Call My Agent: Bollywood - Show time with Mitrajit Bhattacharya

Call My Agent: Bollywood is the Hindi remake of French original series, Call My Agent (French: Dix Pour Cent that means Ten Percent) on Netflix. Unfortunately, it wrongly lives up to its name by getting only 10% of the original right. The other 90% is a colossal waste of energy, effort and time that get the tone and pitch completely wrong and project the Indian talent management industry as nothing but a land of cuckoos, where the agents look like bad caricatures.

 

Movie remakes are easy sells: tried and tested storylines, just buy the rights, get a decent direction and production team and move on. But only few get the tone/ pitch right. Many South Indian remakes are disasters while only a few like Drishyam and Kabir Singh get them right. The success purely depends on how well you adapt the original content for the audience you cater to.

 

Dix Pour Cent is a hugely popular French comedy-drama television series that has already completed four seasons between 2015 and 2020. Call My Agent is an insider take of the workings of the glamourous film industry through talent managers who control the careers of stars as well as serve as agony aunts for their fragile egos. It is set in the office of talent agency Agence Samuel Kerr (ASK) in Paris, where four agents Andrea, Mathias, Gabriel and Arlette juggle between their private and professional lives and try and deliver best for their clients in an industry which is cut-throat competitive. The show juggles between professional crisis that arises from the sudden death of the colourful owner of the agency and how each agent deals with the challenges at work and their dysfunctional personal lives.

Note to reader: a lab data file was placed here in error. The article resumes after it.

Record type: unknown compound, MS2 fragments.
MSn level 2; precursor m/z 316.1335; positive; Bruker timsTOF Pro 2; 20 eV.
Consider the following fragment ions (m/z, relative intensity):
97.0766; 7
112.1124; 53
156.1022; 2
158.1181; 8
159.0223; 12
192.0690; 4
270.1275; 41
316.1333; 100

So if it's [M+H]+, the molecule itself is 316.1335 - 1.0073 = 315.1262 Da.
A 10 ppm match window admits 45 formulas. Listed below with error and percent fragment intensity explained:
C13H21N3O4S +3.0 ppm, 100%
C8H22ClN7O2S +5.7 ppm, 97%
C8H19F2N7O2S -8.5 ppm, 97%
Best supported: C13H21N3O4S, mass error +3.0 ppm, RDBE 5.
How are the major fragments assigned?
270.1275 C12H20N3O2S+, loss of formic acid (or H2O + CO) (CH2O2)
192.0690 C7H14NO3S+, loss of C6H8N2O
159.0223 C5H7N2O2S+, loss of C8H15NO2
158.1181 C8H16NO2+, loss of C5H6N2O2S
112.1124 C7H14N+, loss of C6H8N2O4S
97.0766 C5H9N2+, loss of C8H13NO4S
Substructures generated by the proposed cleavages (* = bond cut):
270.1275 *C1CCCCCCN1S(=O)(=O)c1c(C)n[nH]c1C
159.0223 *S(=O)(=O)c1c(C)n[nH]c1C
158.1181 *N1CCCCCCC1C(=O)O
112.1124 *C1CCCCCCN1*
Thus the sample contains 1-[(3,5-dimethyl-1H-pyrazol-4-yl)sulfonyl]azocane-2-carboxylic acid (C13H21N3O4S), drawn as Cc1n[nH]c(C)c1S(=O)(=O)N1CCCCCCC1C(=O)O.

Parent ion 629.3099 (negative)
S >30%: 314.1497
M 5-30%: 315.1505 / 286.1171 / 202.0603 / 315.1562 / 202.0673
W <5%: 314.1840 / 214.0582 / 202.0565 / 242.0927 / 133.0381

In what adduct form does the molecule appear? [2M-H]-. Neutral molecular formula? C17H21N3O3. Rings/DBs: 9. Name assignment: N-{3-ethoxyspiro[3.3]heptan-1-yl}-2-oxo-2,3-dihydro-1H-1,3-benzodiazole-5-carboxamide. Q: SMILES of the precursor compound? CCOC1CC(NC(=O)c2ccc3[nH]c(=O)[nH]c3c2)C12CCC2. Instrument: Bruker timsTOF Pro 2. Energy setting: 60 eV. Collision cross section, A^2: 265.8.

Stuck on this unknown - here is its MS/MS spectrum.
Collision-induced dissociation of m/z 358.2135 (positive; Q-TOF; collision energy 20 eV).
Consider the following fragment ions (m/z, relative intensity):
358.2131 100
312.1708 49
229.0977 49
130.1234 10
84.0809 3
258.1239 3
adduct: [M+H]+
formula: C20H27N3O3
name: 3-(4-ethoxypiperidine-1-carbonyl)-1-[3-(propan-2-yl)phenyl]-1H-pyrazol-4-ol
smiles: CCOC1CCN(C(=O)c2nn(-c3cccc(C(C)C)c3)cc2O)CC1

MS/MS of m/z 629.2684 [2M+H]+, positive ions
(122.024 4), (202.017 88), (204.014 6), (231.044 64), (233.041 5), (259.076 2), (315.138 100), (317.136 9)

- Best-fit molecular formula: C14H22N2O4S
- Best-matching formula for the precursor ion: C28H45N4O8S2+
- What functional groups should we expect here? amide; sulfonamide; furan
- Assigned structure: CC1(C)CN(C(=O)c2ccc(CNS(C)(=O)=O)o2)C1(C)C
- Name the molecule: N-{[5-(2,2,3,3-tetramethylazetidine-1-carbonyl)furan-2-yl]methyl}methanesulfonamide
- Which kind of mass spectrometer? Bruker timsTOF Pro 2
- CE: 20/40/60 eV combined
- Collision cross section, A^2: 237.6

The original in French works on two counts, humour and situational comedy as well as voyeurism. Finally, you get to see an insider’s view of how lives of stars pan out; the insecurities, the pain, the heartburn behind the demi God status they project in public. A hit formula, no doubt. However, the most creative and even the best part of the series is when real actors appear as an exaggerated version of themselves.

Call My Agent: Bollywood does miss the bullseye by the size of a bull. It fails because it misses out on authenticity, the secret sauce of success when you try to project an insider’s take. Imagine a movie on a cricketer’s life and you show wrong technique of hook, pull or drive. In this case, the makers have done a literal translation of the French counterpart without even attempting to get the cultural milieu right. There wasn’t even an effort to adapt. The characters look unreal, the office looks unreal, the work looks unreal because this is not Paris. It’s as simple as that. Even the character sketches are so stereotypical. Trying to make the character of Amal (Ahana Kumra) speak words like ‘mohtarma’ and ‘janaab’ because she is a Muslim is plain bizarre as the rest of her personality is not in sync with her background.

Yet another example of a big screen director failing on the small screen. The audience on OTT needs far more researched work and nuanced portrayals. Shaad Ali’s work clearly lacks vision, gets exposed time and again with lack of detail and gasps for breath for survival.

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